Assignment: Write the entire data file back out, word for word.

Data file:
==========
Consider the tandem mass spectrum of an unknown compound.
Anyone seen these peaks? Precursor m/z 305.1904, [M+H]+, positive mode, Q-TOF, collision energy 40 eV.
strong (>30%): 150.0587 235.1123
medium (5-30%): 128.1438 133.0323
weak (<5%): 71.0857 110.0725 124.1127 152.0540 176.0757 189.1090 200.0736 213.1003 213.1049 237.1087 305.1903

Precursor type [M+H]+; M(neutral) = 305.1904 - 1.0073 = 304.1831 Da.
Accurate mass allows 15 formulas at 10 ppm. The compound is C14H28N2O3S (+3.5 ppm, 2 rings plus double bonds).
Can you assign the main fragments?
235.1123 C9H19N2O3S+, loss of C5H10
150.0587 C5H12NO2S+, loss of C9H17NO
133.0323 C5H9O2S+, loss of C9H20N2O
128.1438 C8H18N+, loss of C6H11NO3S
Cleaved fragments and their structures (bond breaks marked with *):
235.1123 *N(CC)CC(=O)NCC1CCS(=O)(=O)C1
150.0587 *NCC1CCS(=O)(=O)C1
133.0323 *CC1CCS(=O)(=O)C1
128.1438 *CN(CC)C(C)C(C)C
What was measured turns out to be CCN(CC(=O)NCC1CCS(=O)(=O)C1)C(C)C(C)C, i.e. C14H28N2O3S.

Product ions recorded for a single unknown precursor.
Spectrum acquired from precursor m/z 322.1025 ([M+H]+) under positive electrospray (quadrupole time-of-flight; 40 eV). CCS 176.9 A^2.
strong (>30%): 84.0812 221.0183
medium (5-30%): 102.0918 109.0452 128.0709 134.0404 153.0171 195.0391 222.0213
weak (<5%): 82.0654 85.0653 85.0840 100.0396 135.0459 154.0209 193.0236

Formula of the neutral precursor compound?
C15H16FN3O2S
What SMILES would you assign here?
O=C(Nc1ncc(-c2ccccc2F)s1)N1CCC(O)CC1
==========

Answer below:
Consider the tandem mass spectrum of an unknown compound.
Anyone seen these peaks? Precursor m/z 305.1904, [M+H]+, positive mode, Q-TOF, collision energy 40 eV.
strong (>30%): 150.0587 235.1123
medium (5-30%): 128.1438 133.0323
weak (<5%): 71.0857 110.0725 124.1127 152.0540 176.0757 189.1090 200.0736 213.1003 213.1049 237.1087 305.1903

Precursor type [M+H]+; M(neutral) = 305.1904 - 1.0073 = 304.1831 Da.
Accurate mass allows 15 formulas at 10 ppm. The compound is C14H28N2O3S (+3.5 ppm, 2 rings plus double bonds).
Can you assign the main fragments?
235.1123 C9H19N2O3S+, loss of C5H10
150.0587 C5H12NO2S+, loss of C9H17NO
133.0323 C5H9O2S+, loss of C9H20N2O
128.1438 C8H18N+, loss of C6H11NO3S
Cleaved fragments and their structures (bond breaks marked with *):
235.1123 *N(CC)CC(=O)NCC1CCS(=O)(=O)C1
150.0587 *NCC1CCS(=O)(=O)C1
133.0323 *CC1CCS(=O)(=O)C1
128.1438 *CN(CC)C(C)C(C)C
What was measured turns out to be CCN(CC(=O)NCC1CCS(=O)(=O)C1)C(C)C(C)C, i.e. C14H28N2O3S.

Product ions recorded for a single unknown precursor.
Spectrum acquired from precursor m/z 322.1025 ([M+H]+) under positive electrospray (quadrupole time-of-flight; 40 eV). CCS 176.9 A^2.
strong (>30%): 84.0812 221.0183
medium (5-30%): 102.0918 109.0452 128.0709 134.0404 153.0171 195.0391 222.0213
weak (<5%): 82.0654 85.0653 85.0840 100.0396 135.0459 154.0209 193.0236

Formula of the neutral precursor compound?
C15H16FN3O2S
What SMILES would you assign here?
O=C(Nc1ncc(-c2ccccc2F)s1)N1CCC(O)CC1